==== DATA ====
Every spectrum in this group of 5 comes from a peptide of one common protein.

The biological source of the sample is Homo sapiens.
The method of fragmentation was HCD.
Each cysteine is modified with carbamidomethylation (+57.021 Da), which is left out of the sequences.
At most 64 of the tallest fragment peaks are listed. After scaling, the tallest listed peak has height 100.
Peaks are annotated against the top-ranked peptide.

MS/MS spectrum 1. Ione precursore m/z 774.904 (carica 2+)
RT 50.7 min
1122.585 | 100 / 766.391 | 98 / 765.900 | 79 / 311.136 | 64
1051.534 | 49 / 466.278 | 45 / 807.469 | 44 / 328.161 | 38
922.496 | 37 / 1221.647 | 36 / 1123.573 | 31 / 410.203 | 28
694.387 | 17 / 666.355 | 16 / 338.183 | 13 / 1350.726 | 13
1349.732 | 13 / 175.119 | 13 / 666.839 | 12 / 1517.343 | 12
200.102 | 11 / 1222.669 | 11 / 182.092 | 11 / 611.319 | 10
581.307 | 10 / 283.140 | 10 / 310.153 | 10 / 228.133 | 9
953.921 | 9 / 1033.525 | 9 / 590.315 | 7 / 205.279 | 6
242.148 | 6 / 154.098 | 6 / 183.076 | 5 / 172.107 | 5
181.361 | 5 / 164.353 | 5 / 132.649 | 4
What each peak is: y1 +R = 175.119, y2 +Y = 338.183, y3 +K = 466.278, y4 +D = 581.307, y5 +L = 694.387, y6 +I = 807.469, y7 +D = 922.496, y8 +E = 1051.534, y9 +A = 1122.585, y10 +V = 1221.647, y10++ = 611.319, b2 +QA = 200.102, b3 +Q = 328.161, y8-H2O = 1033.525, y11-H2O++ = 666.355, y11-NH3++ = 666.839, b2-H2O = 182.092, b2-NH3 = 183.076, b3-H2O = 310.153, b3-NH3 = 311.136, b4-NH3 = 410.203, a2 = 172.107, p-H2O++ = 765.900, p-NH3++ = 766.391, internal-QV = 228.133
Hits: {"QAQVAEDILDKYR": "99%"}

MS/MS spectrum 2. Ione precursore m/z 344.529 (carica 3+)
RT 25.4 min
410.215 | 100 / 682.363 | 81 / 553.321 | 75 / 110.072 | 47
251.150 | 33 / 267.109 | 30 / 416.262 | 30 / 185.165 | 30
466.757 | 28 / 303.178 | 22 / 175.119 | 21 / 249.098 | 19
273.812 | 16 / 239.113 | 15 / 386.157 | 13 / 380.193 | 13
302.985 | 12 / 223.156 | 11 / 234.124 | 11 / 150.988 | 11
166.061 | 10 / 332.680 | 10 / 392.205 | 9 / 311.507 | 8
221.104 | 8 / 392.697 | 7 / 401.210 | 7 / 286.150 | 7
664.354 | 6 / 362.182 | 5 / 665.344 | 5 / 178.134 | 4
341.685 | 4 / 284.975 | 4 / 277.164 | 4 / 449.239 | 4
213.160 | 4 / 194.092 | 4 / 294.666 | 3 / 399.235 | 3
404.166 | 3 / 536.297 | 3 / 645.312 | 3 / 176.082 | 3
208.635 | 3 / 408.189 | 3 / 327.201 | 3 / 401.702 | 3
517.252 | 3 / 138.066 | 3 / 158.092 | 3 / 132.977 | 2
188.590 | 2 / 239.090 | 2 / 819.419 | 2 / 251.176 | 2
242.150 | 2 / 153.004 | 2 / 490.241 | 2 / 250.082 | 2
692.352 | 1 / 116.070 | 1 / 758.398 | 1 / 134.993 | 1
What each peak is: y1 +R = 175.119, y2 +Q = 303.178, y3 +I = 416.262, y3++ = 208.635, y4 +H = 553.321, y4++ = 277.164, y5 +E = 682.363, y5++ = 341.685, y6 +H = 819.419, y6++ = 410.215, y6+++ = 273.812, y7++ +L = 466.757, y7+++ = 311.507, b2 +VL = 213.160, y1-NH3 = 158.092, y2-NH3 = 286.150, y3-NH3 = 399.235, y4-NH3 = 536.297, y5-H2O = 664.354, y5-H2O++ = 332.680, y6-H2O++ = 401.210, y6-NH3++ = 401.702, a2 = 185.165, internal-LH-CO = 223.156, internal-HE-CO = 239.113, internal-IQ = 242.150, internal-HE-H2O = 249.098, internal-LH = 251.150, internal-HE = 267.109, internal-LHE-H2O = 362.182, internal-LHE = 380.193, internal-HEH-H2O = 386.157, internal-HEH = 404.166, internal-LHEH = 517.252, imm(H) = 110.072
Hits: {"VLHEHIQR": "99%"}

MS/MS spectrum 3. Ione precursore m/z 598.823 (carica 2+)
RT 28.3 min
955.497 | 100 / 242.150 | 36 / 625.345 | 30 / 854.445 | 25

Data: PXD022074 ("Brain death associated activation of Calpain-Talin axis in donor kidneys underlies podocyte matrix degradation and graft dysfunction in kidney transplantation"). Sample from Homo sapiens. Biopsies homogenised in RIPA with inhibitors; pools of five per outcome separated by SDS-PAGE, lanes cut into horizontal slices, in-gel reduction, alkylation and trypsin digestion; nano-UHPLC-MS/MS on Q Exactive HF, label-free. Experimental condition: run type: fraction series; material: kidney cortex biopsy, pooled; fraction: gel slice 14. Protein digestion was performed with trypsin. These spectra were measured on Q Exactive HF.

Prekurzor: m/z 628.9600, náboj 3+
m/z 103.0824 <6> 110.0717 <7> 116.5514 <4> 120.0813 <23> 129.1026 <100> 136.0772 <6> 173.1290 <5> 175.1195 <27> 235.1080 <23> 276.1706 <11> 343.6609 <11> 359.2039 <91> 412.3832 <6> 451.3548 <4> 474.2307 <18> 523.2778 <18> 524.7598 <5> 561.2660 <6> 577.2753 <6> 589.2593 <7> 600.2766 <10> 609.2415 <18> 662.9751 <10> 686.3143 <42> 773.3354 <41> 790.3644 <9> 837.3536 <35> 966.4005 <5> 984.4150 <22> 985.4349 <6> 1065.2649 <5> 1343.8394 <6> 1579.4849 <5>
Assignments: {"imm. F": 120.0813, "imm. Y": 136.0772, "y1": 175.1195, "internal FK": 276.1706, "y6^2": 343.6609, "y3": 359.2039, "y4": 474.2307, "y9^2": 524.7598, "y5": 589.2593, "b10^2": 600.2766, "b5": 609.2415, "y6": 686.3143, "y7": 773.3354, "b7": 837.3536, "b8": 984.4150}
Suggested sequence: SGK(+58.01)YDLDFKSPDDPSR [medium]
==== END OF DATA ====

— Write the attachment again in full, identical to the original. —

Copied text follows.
Every spectrum in this group of 5 comes from a peptide of one common protein.

The biological source of the sample is Homo sapiens.
The method of fragmentation was HCD.
Each cysteine is modified with carbamidomethylation (+57.021 Da), which is left out of the sequences.
At most 64 of the tallest fragment peaks are listed. After scaling, the tallest listed peak has height 100.
Peaks are annotated against the top-ranked peptide.

MS/MS spectrum 1. Ione precursore m/z 774.904 (carica 2+)
RT 50.7 min
1122.585 | 100 / 766.391 | 98 / 765.900 | 79 / 311.136 | 64
1051.534 | 49 / 466.278 | 45 / 807.469 | 44 / 328.161 | 38
922.496 | 37 / 1221.647 | 36 / 1123.573 | 31 / 410.203 | 28
694.387 | 17 / 666.355 | 16 / 338.183 | 13 / 1350.726 | 13
1349.732 | 13 / 175.119 | 13 / 666.839 | 12 / 1517.343 | 12
200.102 | 11 / 1222.669 | 11 / 182.092 | 11 / 611.319 | 10
581.307 | 10 / 283.140 | 10 / 310.153 | 10 / 228.133 | 9
953.921 | 9 / 1033.525 | 9 / 590.315 | 7 / 205.279 | 6
242.148 | 6 / 154.098 | 6 / 183.076 | 5 / 172.107 | 5
181.361 | 5 / 164.353 | 5 / 132.649 | 4
What each peak is: y1 +R = 175.119, y2 +Y = 338.183, y3 +K = 466.278, y4 +D = 581.307, y5 +L = 694.387, y6 +I = 807.469, y7 +D = 922.496, y8 +E = 1051.534, y9 +A = 1122.585, y10 +V = 1221.647, y10++ = 611.319, b2 +QA = 200.102, b3 +Q = 328.161, y8-H2O = 1033.525, y11-H2O++ = 666.355, y11-NH3++ = 666.839, b2-H2O = 182.092, b2-NH3 = 183.076, b3-H2O = 310.153, b3-NH3 = 311.136, b4-NH3 = 410.203, a2 = 172.107, p-H2O++ = 765.900, p-NH3++ = 766.391, internal-QV = 228.133
Hits: {"QAQVAEDILDKYR": "99%"}

MS/MS spectrum 2. Ione precursore m/z 344.529 (carica 3+)
RT 25.4 min
410.215 | 100 / 682.363 | 81 / 553.321 | 75 / 110.072 | 47
251.150 | 33 / 267.109 | 30 / 416.262 | 30 / 185.165 | 30
466.757 | 28 / 303.178 | 22 / 175.119 | 21 / 249.098 | 19
273.812 | 16 / 239.113 | 15 / 386.157 | 13 / 380.193 | 13
302.985 | 12 / 223.156 | 11 / 234.124 | 11 / 150.988 | 11
166.061 | 10 / 332.680 | 10 / 392.205 | 9 / 311.507 | 8
221.104 | 8 / 392.697 | 7 / 401.210 | 7 / 286.150 | 7
664.354 | 6 / 362.182 | 5 / 665.344 | 5 / 178.134 | 4
341.685 | 4 / 284.975 | 4 / 277.164 | 4 / 449.239 | 4
213.160 | 4 / 194.092 | 4 / 294.666 | 3 / 399.235 | 3
404.166 | 3 / 536.297 | 3 / 645.312 | 3 / 176.082 | 3
208.635 | 3 / 408.189 | 3 / 327.201 | 3 / 401.702 | 3
517.252 | 3 / 138.066 | 3 / 158.092 | 3 / 132.977 | 2
188.590 | 2 / 239.090 | 2 / 819.419 | 2 / 251.176 | 2
242.150 | 2 / 153.004 | 2 / 490.241 | 2 / 250.082 | 2
692.352 | 1 / 116.070 | 1 / 758.398 | 1 / 134.993 | 1
What each peak is: y1 +R = 175.119, y2 +Q = 303.178, y3 +I = 416.262, y3++ = 208.635, y4 +H = 553.321, y4++ = 277.164, y5 +E = 682.363, y5++ = 341.685, y6 +H = 819.419, y6++ = 410.215, y6+++ = 273.812, y7++ +L = 466.757, y7+++ = 311.507, b2 +VL = 213.160, y1-NH3 = 158.092, y2-NH3 = 286.150, y3-NH3 = 399.235, y4-NH3 = 536.297, y5-H2O = 664.354, y5-H2O++ = 332.680, y6-H2O++ = 401.210, y6-NH3++ = 401.702, a2 = 185.165, internal-LH-CO = 223.156, internal-HE-CO = 239.113, internal-IQ = 242.150, internal-HE-H2O = 249.098, internal-LH = 251.150, internal-HE = 267.109, internal-LHE-H2O = 362.182, internal-LHE = 380.193, internal-HEH-H2O = 386.157, internal-HEH = 404.166, internal-LHEH = 517.252, imm(H) = 110.072
Hits: {"VLHEHIQR": "99%"}

MS/MS spectrum 3. Ione precursore m/z 598.823 (carica 2+)
RT 28.3 min
955.497 | 100 / 242.150 | 36 / 625.345 | 30 / 854.445 | 25

Data: PXD022074 ("Brain death associated activation of Calpain-Talin axis in donor kidneys underlies podocyte matrix degradation and graft dysfunction in kidney transplantation"). Sample from Homo sapiens. Biopsies homogenised in RIPA with inhibitors; pools of five per outcome separated by SDS-PAGE, lanes cut into horizontal slices, in-gel reduction, alkylation and trypsin digestion; nano-UHPLC-MS/MS on Q Exactive HF, label-free. Experimental condition: run type: fraction series; material: kidney cortex biopsy, pooled; fraction: gel slice 14. Protein digestion was performed with trypsin. These spectra were measured on Q Exactive HF.

Prekurzor: m/z 628.9600, náboj 3+
m/z 103.0824 <6> 110.0717 <7> 116.5514 <4> 120.0813 <23> 129.1026 <100> 136.0772 <6> 173.1290 <5> 175.1195 <27> 235.1080 <23> 276.1706 <11> 343.6609 <11> 359.2039 <91> 412.3832 <6> 451.3548 <4> 474.2307 <18> 523.2778 <18> 524.7598 <5> 561.2660 <6> 577.2753 <6> 589.2593 <7> 600.2766 <10> 609.2415 <18> 662.9751 <10> 686.3143 <42> 773.3354 <41> 790.3644 <9> 837.3536 <35> 966.4005 <5> 984.4150 <22> 985.4349 <6> 1065.2649 <5> 1343.8394 <6> 1579.4849 <5>
Assignments: {"imm. F": 120.0813, "imm. Y": 136.0772, "y1": 175.1195, "internal FK": 276.1706, "y6^2": 343.6609, "y3": 359.2039, "y4": 474.2307, "y9^2": 524.7598, "y5": 589.2593, "b10^2": 600.2766, "b5": 609.2415, "y6": 686.3143, "y7": 773.3354, "b7": 837.3536, "b8": 984.4150}
Suggested sequence: SGK(+58.01)YDLDFKSPDDPSR [medium]